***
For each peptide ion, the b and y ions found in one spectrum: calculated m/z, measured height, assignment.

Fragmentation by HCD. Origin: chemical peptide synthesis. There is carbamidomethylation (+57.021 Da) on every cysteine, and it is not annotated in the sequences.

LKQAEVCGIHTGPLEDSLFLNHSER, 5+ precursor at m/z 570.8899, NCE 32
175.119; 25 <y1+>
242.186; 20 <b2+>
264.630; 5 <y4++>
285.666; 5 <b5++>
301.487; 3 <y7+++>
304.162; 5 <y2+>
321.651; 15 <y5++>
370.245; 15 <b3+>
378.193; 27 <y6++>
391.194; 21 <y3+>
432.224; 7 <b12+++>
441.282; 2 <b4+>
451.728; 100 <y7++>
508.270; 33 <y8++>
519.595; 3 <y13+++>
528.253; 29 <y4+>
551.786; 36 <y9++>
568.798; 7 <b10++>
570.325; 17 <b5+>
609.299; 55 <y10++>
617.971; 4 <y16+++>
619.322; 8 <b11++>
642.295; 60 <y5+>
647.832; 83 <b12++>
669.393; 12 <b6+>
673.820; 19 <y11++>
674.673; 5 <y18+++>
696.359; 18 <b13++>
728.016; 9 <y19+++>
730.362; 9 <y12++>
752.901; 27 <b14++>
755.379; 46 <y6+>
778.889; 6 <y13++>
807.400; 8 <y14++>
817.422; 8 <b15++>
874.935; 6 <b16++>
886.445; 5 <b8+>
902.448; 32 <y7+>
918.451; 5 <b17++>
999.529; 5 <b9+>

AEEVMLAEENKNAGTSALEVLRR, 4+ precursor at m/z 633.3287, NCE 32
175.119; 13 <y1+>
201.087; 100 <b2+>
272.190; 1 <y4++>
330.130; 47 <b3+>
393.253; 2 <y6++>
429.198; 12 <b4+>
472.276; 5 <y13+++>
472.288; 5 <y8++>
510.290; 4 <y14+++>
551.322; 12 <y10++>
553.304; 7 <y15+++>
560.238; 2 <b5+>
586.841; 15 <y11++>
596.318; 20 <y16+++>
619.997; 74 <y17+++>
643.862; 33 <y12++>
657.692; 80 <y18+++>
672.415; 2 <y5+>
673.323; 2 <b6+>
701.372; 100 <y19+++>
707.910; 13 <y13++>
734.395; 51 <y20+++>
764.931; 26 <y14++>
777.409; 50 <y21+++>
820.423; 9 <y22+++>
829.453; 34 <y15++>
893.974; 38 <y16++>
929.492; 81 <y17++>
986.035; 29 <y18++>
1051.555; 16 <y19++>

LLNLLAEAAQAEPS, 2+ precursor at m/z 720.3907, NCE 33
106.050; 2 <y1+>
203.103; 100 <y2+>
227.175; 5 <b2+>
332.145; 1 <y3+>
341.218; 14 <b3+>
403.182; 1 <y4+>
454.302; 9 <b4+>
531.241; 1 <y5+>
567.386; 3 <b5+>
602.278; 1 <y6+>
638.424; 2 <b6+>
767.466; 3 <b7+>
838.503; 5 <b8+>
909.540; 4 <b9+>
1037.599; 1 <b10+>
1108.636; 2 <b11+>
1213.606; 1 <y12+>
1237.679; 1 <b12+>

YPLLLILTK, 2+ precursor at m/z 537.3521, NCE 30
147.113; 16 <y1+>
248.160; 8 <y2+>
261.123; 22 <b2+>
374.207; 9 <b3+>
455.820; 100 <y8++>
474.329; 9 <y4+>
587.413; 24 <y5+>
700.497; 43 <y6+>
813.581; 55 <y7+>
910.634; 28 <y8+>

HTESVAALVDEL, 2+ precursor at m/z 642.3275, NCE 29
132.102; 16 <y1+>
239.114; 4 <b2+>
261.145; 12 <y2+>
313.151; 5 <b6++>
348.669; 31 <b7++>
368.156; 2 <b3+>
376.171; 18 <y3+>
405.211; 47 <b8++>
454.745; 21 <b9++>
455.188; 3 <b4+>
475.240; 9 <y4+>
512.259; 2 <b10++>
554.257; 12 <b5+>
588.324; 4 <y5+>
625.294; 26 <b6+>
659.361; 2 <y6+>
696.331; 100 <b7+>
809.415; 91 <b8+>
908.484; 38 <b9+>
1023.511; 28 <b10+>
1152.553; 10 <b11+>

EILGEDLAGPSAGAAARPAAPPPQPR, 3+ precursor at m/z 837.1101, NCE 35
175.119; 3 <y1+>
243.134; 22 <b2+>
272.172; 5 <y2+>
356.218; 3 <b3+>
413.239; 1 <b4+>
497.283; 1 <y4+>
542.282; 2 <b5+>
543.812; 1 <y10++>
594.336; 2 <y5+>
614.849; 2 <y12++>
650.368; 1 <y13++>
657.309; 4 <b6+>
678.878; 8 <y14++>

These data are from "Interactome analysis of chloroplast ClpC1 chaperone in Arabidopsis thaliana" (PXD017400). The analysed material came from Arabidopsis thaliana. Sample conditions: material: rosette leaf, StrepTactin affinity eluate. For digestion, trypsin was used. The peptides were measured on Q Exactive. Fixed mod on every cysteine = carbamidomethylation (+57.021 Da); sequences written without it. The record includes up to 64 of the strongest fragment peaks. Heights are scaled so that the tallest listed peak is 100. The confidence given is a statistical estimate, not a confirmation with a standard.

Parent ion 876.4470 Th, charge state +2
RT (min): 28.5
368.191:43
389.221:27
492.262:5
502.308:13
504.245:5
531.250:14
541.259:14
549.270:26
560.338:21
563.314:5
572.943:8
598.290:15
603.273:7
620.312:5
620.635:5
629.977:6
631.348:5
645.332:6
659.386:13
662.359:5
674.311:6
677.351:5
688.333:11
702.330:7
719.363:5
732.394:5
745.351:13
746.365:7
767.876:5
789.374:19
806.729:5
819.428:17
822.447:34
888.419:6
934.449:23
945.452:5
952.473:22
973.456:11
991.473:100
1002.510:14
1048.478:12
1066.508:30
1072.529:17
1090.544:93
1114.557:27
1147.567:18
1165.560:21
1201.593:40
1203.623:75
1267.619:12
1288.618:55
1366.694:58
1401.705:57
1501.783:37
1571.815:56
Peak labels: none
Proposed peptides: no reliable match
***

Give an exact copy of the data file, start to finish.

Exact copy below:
For each peptide ion, the b and y ions found in one spectrum: calculated m/z, measured height, assignment.

Fragmentation by HCD. Origin: chemical peptide synthesis. There is carbamidomethylation (+57.021 Da) on every cysteine, and it is not annotated in the sequences.

LKQAEVCGIHTGPLEDSLFLNHSER, 5+ precursor at m/z 570.8899, NCE 32
175.119; 25 <y1+>
242.186; 20 <b2+>
264.630; 5 <y4++>
285.666; 5 <b5++>
301.487; 3 <y7+++>
304.162; 5 <y2+>
321.651; 15 <y5++>
370.245; 15 <b3+>
378.193; 27 <y6++>
391.194; 21 <y3+>
432.224; 7 <b12+++>
441.282; 2 <b4+>
451.728; 100 <y7++>
508.270; 33 <y8++>
519.595; 3 <y13+++>
528.253; 29 <y4+>
551.786; 36 <y9++>
568.798; 7 <b10++>
570.325; 17 <b5+>
609.299; 55 <y10++>
617.971; 4 <y16+++>
619.322; 8 <b11++>
642.295; 60 <y5+>
647.832; 83 <b12++>
669.393; 12 <b6+>
673.820; 19 <y11++>
674.673; 5 <y18+++>
696.359; 18 <b13++>
728.016; 9 <y19+++>
730.362; 9 <y12++>
752.901; 27 <b14++>
755.379; 46 <y6+>
778.889; 6 <y13++>
807.400; 8 <y14++>
817.422; 8 <b15++>
874.935; 6 <b16++>
886.445; 5 <b8+>
902.448; 32 <y7+>
918.451; 5 <b17++>
999.529; 5 <b9+>

AEEVMLAEENKNAGTSALEVLRR, 4+ precursor at m/z 633.3287, NCE 32
175.119; 13 <y1+>
201.087; 100 <b2+>
272.190; 1 <y4++>
330.130; 47 <b3+>
393.253; 2 <y6++>
429.198; 12 <b4+>
472.276; 5 <y13+++>
472.288; 5 <y8++>
510.290; 4 <y14+++>
551.322; 12 <y10++>
553.304; 7 <y15+++>
560.238; 2 <b5+>
586.841; 15 <y11++>
596.318; 20 <y16+++>
619.997; 74 <y17+++>
643.862; 33 <y12++>
657.692; 80 <y18+++>
672.415; 2 <y5+>
673.323; 2 <b6+>
701.372; 100 <y19+++>
707.910; 13 <y13++>
734.395; 51 <y20+++>
764.931; 26 <y14++>
777.409; 50 <y21+++>
820.423; 9 <y22+++>
829.453; 34 <y15++>
893.974; 38 <y16++>
929.492; 81 <y17++>
986.035; 29 <y18++>
1051.555; 16 <y19++>

LLNLLAEAAQAEPS, 2+ precursor at m/z 720.3907, NCE 33
106.050; 2 <y1+>
203.103; 100 <y2+>
227.175; 5 <b2+>
332.145; 1 <y3+>
341.218; 14 <b3+>
403.182; 1 <y4+>
454.302; 9 <b4+>
531.241; 1 <y5+>
567.386; 3 <b5+>
602.278; 1 <y6+>
638.424; 2 <b6+>
767.466; 3 <b7+>
838.503; 5 <b8+>
909.540; 4 <b9+>
1037.599; 1 <b10+>
1108.636; 2 <b11+>
1213.606; 1 <y12+>
1237.679; 1 <b12+>

YPLLLILTK, 2+ precursor at m/z 537.3521, NCE 30
147.113; 16 <y1+>
248.160; 8 <y2+>
261.123; 22 <b2+>
374.207; 9 <b3+>
455.820; 100 <y8++>
474.329; 9 <y4+>
587.413; 24 <y5+>
700.497; 43 <y6+>
813.581; 55 <y7+>
910.634; 28 <y8+>

HTESVAALVDEL, 2+ precursor at m/z 642.3275, NCE 29
132.102; 16 <y1+>
239.114; 4 <b2+>
261.145; 12 <y2+>
313.151; 5 <b6++>
348.669; 31 <b7++>
368.156; 2 <b3+>
376.171; 18 <y3+>
405.211; 47 <b8++>
454.745; 21 <b9++>
455.188; 3 <b4+>
475.240; 9 <y4+>
512.259; 2 <b10++>
554.257; 12 <b5+>
588.324; 4 <y5+>
625.294; 26 <b6+>
659.361; 2 <y6+>
696.331; 100 <b7+>
809.415; 91 <b8+>
908.484; 38 <b9+>
1023.511; 28 <b10+>
1152.553; 10 <b11+>

EILGEDLAGPSAGAAARPAAPPPQPR, 3+ precursor at m/z 837.1101, NCE 35
175.119; 3 <y1+>
243.134; 22 <b2+>
272.172; 5 <y2+>
356.218; 3 <b3+>
413.239; 1 <b4+>
497.283; 1 <y4+>
542.282; 2 <b5+>
543.812; 1 <y10++>
594.336; 2 <y5+>
614.849; 2 <y12++>
650.368; 1 <y13++>
657.309; 4 <b6+>
678.878; 8 <y14++>

These data are from "Interactome analysis of chloroplast ClpC1 chaperone in Arabidopsis thaliana" (PXD017400). The analysed material came from Arabidopsis thaliana. Sample conditions: material: rosette leaf, StrepTactin affinity eluate. For digestion, trypsin was used. The peptides were measured on Q Exactive. Fixed mod on every cysteine = carbamidomethylation (+57.021 Da); sequences written without it. The record includes up to 64 of the strongest fragment peaks. Heights are scaled so that the tallest listed peak is 100. The confidence given is a statistical estimate, not a confirmation with a standard.

Parent ion 876.4470 Th, charge state +2
RT (min): 28.5
368.191:43
389.221:27
492.262:5
502.308:13
504.245:5
531.250:14
541.259:14
549.270:26
560.338:21
563.314:5
572.943:8
598.290:15
603.273:7
620.312:5
620.635:5
629.977:6
631.348:5
645.332:6
659.386:13
662.359:5
674.311:6
677.351:5
688.333:11
702.330:7
719.363:5
732.394:5
745.351:13
746.365:7
767.876:5
789.374:19
806.729:5
819.428:17
822.447:34
888.419:6
934.449:23
945.452:5
952.473:22
973.456:11
991.473:100
1002.510:14
1048.478:12
1066.508:30
1072.529:17
1090.544:93
1114.557:27
1147.567:18
1165.560:21
1201.593:40
1203.623:75
1267.619:12
1288.618:55
1366.694:58
1401.705:57
1501.783:37
1571.815:56
Peak labels: none
Proposed peptides: no reliable match